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Book Review: “Totch - - A Life in the Everglades”
 by William Moriaty

"Super Size Me"
 by Mike Smith

Spider-Man 2 Review
 by Andy Lalino

Bright House DVR vs. TIVO....The Grandfathers of Goth....TV Notes....Spider-Man 2 Review
 by Vinnie Blesi

Free Comic Day
 by Brandon Jones

It's A Bash Dude!....Bush Speak
 by Matt Drinnenberg

This Week's Issue....The Greatest Ever....Get Well....Now The Song Makes Sense....Movie Notes....Screen To Stage....Meet The Beatles, Part 24
 by Mike Smith

Nolan's Pop Culture Review, 2003!
    Established A.D. 2000, March 19. Now in our fifth calendar year!
    Number 224  (Vol. 5, No. 28). This edition is for the week of July 5--11, 2004.

FL Road Trip

Tampa to Jacksonville and all points in-between

OK, well, not really all points in-between, but a heck of a lot of them.

I never ever get away from home anymore because of a workload and correspondence that backs up mercilessly in my absence. Also, I really don't have a lot of money to travel, shocking as that may be to a lot of you. Not such a bad life, mind you, here is actually where I prefer to be most of the time, but it means I have to be dragged kicking and screaming to go just about anywhere. (Never mind I don't have a car, which amplifies that situation.)

At the behest of valued and frequent PCR contributor ED Tucker, I was persuaded to force myself to unshackle from the computer and travel up to Jacksonville to partake in his particular over-the-top brand of Independence Day weekend activities, and frankly, just get away for a couple days. The work would most certainly still be here when I got back. It would just have to run a little more behind just this once. (Apologies to all whom this affects.)

At my behest, William Moriaty was drafted (kicking and screaming) to be my driver/traveling companion. Will and I have never traveled far before, but it was a risk we had to take. To make the trip even more interesting, and divert attention from ringing each other's necks, we'd go through Old Canova country where some locations and I have some family ties; places I'd heard about, but never visited. Until now. Unfortunately, due to weak planning on my part, these were the least successful stages of the trip--I simply hadn't done enough howework. But more on that as our story unfolds.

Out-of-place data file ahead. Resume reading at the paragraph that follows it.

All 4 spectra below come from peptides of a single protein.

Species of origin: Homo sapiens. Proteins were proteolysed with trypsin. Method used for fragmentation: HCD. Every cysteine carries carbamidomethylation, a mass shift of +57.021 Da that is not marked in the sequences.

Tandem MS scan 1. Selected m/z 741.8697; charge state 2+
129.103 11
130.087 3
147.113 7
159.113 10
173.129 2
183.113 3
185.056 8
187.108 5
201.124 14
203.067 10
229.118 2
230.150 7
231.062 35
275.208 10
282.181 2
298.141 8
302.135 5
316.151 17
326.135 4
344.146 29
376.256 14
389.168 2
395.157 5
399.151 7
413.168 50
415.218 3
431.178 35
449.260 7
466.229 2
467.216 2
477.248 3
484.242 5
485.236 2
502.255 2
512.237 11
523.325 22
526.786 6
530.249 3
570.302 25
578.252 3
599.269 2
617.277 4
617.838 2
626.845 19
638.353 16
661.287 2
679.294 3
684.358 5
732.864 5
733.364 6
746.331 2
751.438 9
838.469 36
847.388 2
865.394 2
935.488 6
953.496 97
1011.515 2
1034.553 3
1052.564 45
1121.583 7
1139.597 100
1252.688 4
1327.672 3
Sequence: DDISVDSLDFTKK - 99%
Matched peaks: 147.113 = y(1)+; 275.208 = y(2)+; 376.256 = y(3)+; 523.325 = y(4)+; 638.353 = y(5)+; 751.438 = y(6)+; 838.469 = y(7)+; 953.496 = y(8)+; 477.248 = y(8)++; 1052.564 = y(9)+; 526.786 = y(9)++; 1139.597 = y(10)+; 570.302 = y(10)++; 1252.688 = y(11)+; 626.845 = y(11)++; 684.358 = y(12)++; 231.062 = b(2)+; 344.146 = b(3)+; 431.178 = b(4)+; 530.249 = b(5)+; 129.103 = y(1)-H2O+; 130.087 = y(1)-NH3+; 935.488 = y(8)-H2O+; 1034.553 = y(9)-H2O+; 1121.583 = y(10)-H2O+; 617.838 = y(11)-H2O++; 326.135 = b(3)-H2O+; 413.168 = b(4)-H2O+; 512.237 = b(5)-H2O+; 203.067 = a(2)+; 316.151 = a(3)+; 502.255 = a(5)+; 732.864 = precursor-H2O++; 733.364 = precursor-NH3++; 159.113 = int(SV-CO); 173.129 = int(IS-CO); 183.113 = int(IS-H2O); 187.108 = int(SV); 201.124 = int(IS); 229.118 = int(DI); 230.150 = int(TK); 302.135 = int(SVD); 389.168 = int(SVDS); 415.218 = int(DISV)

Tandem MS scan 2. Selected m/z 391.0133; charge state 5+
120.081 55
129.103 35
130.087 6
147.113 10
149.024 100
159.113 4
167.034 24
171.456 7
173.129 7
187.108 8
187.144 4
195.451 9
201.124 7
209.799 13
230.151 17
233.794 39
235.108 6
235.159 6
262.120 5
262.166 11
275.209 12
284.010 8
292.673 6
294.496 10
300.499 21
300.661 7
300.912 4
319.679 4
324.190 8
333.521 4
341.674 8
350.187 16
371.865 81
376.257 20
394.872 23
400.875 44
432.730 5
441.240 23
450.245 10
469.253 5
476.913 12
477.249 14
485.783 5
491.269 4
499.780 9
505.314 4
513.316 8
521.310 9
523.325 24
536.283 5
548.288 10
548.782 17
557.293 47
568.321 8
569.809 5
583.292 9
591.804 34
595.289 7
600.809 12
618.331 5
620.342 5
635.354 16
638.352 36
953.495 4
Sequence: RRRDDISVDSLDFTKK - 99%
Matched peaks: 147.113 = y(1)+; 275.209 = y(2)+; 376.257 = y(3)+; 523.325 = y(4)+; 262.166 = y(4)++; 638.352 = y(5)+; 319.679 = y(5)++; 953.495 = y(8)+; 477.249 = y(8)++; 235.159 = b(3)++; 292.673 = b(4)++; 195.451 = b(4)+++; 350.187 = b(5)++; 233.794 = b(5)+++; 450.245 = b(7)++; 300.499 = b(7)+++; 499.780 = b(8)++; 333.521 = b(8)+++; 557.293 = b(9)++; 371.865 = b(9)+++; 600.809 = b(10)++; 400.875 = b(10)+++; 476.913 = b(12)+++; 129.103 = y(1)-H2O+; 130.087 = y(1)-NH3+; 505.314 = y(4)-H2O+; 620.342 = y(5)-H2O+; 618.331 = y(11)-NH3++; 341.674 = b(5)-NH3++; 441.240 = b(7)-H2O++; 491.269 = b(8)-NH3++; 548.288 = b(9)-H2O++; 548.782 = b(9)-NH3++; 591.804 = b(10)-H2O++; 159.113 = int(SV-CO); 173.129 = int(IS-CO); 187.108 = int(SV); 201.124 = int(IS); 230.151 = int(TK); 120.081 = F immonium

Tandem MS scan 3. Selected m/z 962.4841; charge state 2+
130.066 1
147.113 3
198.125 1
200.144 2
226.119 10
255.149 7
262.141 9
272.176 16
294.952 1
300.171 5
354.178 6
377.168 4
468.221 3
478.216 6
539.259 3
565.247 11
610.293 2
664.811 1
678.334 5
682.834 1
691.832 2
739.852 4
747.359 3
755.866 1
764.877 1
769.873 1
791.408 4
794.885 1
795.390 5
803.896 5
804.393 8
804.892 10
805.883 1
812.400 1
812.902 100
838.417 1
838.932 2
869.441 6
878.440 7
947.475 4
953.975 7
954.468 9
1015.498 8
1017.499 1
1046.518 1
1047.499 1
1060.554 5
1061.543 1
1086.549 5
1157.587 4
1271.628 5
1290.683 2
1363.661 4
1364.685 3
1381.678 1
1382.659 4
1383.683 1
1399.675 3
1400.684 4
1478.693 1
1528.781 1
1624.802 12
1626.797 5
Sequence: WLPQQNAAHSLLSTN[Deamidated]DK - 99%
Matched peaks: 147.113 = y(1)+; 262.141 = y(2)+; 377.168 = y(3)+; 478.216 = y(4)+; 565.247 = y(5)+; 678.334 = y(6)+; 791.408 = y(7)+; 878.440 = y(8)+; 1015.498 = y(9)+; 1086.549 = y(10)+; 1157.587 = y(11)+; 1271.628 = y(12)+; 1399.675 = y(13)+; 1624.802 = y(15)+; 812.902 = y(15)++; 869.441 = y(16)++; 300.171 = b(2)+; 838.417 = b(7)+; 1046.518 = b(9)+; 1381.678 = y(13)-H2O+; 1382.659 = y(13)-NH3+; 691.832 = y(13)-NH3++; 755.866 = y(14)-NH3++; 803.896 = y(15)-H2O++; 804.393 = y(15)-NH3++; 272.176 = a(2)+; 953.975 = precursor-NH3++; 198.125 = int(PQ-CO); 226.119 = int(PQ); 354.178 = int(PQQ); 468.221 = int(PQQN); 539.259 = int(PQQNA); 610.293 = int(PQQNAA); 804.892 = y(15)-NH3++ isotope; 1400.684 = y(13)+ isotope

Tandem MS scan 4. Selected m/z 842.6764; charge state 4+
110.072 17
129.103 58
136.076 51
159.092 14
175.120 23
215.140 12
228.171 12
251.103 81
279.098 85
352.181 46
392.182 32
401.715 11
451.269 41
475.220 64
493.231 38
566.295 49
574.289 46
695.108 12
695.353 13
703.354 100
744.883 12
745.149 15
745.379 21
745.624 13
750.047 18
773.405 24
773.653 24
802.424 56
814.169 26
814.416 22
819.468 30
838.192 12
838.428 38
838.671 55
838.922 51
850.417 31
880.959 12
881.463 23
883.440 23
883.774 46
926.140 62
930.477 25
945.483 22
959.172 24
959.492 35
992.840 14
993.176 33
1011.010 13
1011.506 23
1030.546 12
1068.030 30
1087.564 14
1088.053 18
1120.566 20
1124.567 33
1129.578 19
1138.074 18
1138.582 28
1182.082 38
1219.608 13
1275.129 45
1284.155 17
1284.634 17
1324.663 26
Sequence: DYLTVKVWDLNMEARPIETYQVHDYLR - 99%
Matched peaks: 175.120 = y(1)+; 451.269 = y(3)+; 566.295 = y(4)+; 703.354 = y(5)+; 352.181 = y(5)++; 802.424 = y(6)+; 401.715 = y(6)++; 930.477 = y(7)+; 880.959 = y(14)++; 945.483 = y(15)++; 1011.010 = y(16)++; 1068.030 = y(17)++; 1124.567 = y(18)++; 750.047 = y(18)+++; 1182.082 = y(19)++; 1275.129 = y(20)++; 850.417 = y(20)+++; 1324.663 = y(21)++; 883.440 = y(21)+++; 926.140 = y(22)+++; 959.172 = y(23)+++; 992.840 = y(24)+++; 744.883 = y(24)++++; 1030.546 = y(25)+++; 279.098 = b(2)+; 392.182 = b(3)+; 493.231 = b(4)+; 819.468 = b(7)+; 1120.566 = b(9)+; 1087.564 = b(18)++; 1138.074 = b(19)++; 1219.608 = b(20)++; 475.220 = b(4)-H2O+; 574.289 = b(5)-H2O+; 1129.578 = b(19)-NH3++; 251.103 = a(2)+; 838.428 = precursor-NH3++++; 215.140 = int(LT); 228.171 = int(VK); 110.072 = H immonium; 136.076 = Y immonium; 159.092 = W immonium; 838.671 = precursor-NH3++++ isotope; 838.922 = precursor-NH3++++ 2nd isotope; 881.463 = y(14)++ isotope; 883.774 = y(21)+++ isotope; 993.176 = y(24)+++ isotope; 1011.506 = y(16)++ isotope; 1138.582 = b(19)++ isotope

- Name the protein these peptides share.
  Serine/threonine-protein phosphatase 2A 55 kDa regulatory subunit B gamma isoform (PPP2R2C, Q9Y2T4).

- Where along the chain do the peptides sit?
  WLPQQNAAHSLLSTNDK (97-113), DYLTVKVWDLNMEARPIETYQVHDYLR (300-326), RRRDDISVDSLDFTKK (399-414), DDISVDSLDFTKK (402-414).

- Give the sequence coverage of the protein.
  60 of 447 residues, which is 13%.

After getting a late start (story of my life), we visited a local car wash and hit the road officially at 10:45am Sunday morning, July 4th. I-75 Northbound was the obvious choice from Tampa, but there was an important slight detour I was determined to make once we got near Gainesville. Somewhere south of there Will deftly changed over to Highway 301.

My father grew up in several small North Florida towns, all huddled close to Gainesville, such as Hawthorne, Starke, and Waldo. The one town's name that stuck the very most with my brother and myself are stories concerning Campville, FL, a pin-point on the map, hard to see even with a magnifying glass. Even today, the population couldn't be more than a few hundred to maybe a thousand. It is where he spent the majority of his formative years. It is, quite literally, less than a half-minute drive though "town".

Will alerted me when we were getting close (Will knows this whole state like the back of his hand, damn near), and to be on the lookout, because it would fly by real fast. I'd always heard from the family "oh there's only about 4 houses left, one of 'ems ours", so I was expecting 4 houses in a row, lined up on the same side of 301. In actuality, it was more like here's a house, wait a quarter-mile, here's another house, wait a quarter-mile, look way over on the other side of 301, there's a couple more.
Through Will's car window I see the likelier location of the house in question--on the other side of the southbound lane of 301! The arrows pick out two possibilities.
Woops, not part of the plan. I realized even if I got a group shot, I still wouldn't know exactly which house was his. But Will felt strongly, as did I, that the group of old homes on the other side of the railroad tracks (how appropriate) near 301 would have to be the settlement in question.
My hand braces the car window as I lean out to get a snap of the official marker for Campville on the northbound lane of U.S. Highway 301
Unfortunately, we didn't find a turn-off lane in time, and frankly I was disappointed in myself for not ever knowing the address. A close-up of strange old houses would have to be indentified in the future by relatives who are already hard to see. I contented myself with the idea I'd gotten even that close.

Camp Blanding
Somewhere around Starke we turned onto SR 16 which would take us eastward into some more colorful country. We passed Camp Blanding where (I believe I remember) my father reported for military service during WWII. Camp Blanding is a surprisingly big stretch of land, as ten minutes later Will informs me it's still passing by on our right!

Munchkin Land
Clear of the military installation we passed through Penny Farms where, as ED tells it, the midget who played the coroner in The Wizard of Oz lives!

What's ZAAT?
The rest of the trip put us through a series of small towns that decades ago played host to a small, low-budget film called "ZAAT" (rhymes with bat), sometimes known as The Bloodwaters of Dr. Z. Most notably, these were Greencove Springs (known in the movie as Cyprus Cove), Switzerland, Orangedale, Tivoli, and Fruit Cove. The significance of ZAAT will become more obvious in a bit.

The Clay Theater